HARVARD – Homeowners in District 50 can expect a higher property-tax bill next year to the tune of 3 percent.
The district last week passed a $15.82 million levy – a 6.75 percent increase for the 2013-14 school year. Officials, however, expect to collect only a 3 percent increase plus tax dollars from any growth. The Illinois tax cap law limits annual increases to the lesser amount of 5 percent or the rate of inflation – for this year 3 percent, plus growth. The 6.75 percent increase in the levy ensures the district will not miss out on any tax dollars from growth.
“We have done a balloon levy to capture the value of new growth within the district, but expect to capture much less,” District 50 Business Manager Mary Taylor said.
Harvard District 50 covers Harvard High School, Harvard Junior High School, Jefferson School, Crosby Elementary and Washington School.
The uncertainty of state financing, including expected decreases in general state aid, contributed to the district’s decision to raise the levy, according to a news release. The district cited timeliness of state payments as another factor in raising the levy.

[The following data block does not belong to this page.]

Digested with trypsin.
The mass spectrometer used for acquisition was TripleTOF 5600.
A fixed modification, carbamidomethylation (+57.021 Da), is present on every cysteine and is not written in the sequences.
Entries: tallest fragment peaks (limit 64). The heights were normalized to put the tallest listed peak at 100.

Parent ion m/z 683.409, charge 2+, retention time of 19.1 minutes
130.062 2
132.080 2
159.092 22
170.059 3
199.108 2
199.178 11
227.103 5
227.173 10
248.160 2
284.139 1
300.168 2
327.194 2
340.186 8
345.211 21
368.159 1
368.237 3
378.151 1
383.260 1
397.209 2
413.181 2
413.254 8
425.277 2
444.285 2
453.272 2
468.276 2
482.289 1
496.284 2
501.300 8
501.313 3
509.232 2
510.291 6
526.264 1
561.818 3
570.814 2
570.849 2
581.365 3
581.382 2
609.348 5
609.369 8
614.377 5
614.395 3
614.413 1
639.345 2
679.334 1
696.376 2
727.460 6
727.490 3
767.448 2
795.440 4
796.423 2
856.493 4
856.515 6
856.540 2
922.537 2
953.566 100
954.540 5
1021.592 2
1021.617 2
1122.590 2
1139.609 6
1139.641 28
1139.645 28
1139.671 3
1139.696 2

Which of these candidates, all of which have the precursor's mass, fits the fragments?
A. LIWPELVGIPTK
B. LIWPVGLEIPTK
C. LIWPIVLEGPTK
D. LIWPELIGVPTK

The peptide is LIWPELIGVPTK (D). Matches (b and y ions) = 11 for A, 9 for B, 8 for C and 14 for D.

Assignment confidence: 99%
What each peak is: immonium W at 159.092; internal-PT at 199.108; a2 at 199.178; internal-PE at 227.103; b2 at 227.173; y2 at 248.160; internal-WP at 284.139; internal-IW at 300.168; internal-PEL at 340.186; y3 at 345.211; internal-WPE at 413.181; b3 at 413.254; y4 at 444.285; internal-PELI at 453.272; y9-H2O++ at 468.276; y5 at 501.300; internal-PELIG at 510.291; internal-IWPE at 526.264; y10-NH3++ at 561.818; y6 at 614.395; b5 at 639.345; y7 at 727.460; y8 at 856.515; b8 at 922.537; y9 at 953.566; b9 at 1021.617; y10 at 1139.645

“When we have to wait six to 12 months for state payments that we count on, it has a cost and an opportunity-cost associated with it,” Taylor said. Opportunity-cost is the cost of delaying or not doing something that would be done if resources were available.
The district also is preparing for the “possibility that the state will push some of the cost of fulfilling its pension obligation,” the release said.
District 50 spokesman Bill Clow could not provide information about the average increase for homeowners. He said the district does not calculate the figure because there are too many variables.
A property owner’s tax bill could rise more than 3 percent if they’ve made improvements to their property or taken on other construction projects in the last year, causing the value of their home to rise.